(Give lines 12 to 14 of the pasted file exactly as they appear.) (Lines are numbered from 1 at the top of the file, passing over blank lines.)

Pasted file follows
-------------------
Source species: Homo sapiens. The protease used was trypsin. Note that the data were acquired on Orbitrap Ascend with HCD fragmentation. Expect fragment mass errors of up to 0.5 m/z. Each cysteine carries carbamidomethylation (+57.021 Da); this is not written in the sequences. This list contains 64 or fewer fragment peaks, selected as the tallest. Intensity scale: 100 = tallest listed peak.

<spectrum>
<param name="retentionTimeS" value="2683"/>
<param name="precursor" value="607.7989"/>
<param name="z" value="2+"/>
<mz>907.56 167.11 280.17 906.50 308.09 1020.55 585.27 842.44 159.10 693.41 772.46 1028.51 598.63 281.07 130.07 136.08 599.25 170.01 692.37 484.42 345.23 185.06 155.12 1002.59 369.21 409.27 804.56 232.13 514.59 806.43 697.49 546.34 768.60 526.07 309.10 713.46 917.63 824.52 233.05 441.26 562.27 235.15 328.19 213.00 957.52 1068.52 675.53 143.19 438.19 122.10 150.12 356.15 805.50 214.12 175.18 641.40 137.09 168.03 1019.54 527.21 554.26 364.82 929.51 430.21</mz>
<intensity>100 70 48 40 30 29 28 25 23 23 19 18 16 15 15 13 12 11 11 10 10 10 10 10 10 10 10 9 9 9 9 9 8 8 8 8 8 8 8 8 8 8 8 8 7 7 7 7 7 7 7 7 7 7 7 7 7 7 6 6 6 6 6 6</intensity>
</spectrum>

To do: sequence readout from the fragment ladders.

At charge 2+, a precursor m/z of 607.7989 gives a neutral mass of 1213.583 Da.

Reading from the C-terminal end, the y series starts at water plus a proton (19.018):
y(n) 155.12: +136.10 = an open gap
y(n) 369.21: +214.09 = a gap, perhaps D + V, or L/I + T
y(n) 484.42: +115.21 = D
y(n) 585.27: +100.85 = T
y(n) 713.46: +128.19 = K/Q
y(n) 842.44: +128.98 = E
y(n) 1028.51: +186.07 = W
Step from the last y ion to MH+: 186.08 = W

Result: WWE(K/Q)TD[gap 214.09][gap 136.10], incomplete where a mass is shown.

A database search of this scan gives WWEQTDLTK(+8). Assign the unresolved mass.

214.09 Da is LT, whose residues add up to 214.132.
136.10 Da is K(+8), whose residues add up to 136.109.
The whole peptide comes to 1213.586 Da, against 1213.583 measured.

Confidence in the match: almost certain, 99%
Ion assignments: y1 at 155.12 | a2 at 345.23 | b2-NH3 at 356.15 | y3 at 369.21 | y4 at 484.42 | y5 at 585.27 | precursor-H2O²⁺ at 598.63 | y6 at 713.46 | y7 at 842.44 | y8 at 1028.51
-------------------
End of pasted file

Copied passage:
y(n) 155.12: +136.10 = an open gap
y(n) 369.21: +214.09 = a gap, perhaps D + V, or L/I + T
y(n) 484.42: +115.21 = D